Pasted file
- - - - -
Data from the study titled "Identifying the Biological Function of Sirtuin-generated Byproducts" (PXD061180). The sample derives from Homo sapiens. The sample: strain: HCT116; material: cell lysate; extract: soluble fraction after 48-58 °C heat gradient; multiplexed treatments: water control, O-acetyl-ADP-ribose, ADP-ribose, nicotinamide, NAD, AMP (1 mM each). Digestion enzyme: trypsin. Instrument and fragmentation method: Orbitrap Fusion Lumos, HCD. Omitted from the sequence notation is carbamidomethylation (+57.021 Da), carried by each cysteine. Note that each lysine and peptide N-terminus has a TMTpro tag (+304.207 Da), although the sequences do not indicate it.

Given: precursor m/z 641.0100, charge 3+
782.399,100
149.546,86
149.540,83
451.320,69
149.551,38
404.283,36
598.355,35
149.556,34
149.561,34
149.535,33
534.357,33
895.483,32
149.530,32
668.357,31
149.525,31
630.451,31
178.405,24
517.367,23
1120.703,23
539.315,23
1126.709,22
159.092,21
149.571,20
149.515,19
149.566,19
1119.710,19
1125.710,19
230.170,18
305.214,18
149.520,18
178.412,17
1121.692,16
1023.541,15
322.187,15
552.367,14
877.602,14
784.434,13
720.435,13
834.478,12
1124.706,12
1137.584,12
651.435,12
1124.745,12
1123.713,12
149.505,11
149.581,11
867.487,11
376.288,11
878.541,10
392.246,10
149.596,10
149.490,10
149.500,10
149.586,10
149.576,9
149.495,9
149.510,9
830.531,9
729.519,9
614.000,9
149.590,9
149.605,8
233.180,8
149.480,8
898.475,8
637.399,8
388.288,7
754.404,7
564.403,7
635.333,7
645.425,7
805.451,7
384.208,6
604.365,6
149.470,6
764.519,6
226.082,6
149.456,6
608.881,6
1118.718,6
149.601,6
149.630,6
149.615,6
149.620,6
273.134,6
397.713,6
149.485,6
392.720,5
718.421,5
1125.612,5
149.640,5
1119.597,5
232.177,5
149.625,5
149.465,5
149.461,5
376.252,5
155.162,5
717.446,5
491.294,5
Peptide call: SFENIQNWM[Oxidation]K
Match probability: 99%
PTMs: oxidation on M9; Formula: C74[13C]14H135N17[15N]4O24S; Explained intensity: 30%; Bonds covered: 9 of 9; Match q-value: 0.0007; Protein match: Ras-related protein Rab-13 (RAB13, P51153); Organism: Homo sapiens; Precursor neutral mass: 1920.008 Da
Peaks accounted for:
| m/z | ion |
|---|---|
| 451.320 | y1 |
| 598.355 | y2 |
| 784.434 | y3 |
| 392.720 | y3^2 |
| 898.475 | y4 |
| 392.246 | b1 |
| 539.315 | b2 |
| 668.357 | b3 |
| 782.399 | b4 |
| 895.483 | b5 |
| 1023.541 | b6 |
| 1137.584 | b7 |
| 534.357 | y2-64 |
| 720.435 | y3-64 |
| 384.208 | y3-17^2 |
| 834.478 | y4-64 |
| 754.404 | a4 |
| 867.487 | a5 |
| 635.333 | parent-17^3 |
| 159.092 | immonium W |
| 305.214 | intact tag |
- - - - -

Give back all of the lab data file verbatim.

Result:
Data from the study titled "Identifying the Biological Function of Sirtuin-generated Byproducts" (PXD061180). The sample derives from Homo sapiens. The sample: strain: HCT116; material: cell lysate; extract: soluble fraction after 48-58 °C heat gradient; multiplexed treatments: water control, O-acetyl-ADP-ribose, ADP-ribose, nicotinamide, NAD, AMP (1 mM each). Digestion enzyme: trypsin. Instrument and fragmentation method: Orbitrap Fusion Lumos, HCD. Omitted from the sequence notation is carbamidomethylation (+57.021 Da), carried by each cysteine. Note that each lysine and peptide N-terminus has a TMTpro tag (+304.207 Da), although the sequences do not indicate it.

Given: precursor m/z 641.0100, charge 3+
782.399,100
149.546,86
149.540,83
451.320,69
149.551,38
404.283,36
598.355,35
149.556,34
149.561,34
149.535,33
534.357,33
895.483,32
149.530,32
668.357,31
149.525,31
630.451,31
178.405,24
517.367,23
1120.703,23
539.315,23
1126.709,22
159.092,21
149.571,20
149.515,19
149.566,19
1119.710,19
1125.710,19
230.170,18
305.214,18
149.520,18
178.412,17
1121.692,16
1023.541,15
322.187,15
552.367,14
877.602,14
784.434,13
720.435,13
834.478,12
1124.706,12
1137.584,12
651.435,12
1124.745,12
1123.713,12
149.505,11
149.581,11
867.487,11
376.288,11
878.541,10
392.246,10
149.596,10
149.490,10
149.500,10
149.586,10
149.576,9
149.495,9
149.510,9
830.531,9
729.519,9
614.000,9
149.590,9
149.605,8
233.180,8
149.480,8
898.475,8
637.399,8
388.288,7
754.404,7
564.403,7
635.333,7
645.425,7
805.451,7
384.208,6
604.365,6
149.470,6
764.519,6
226.082,6
149.456,6
608.881,6
1118.718,6
149.601,6
149.630,6
149.615,6
149.620,6
273.134,6
397.713,6
149.485,6
392.720,5
718.421,5
1125.612,5
149.640,5
1119.597,5
232.177,5
149.625,5
149.465,5
149.461,5
376.252,5
155.162,5
717.446,5
491.294,5
Peptide call: SFENIQNWM[Oxidation]K
Match probability: 99%
PTMs: oxidation on M9; Formula: C74[13C]14H135N17[15N]4O24S; Explained intensity: 30%; Bonds covered: 9 of 9; Match q-value: 0.0007; Protein match: Ras-related protein Rab-13 (RAB13, P51153); Organism: Homo sapiens; Precursor neutral mass: 1920.008 Da
Peaks accounted for:
| m/z | ion |
|---|---|
| 451.320 | y1 |
| 598.355 | y2 |
| 784.434 | y3 |
| 392.720 | y3^2 |
| 898.475 | y4 |
| 392.246 | b1 |
| 539.315 | b2 |
| 668.357 | b3 |
| 782.399 | b4 |
| 895.483 | b5 |
| 1023.541 | b6 |
| 1137.584 | b7 |
| 534.357 | y2-64 |
| 720.435 | y3-64 |
| 384.208 | y3-17^2 |
| 834.478 | y4-64 |
| 754.404 | a4 |
| 867.487 | a5 |
| 635.333 | parent-17^3 |
| 159.092 | immonium W |
| 305.214 | intact tag |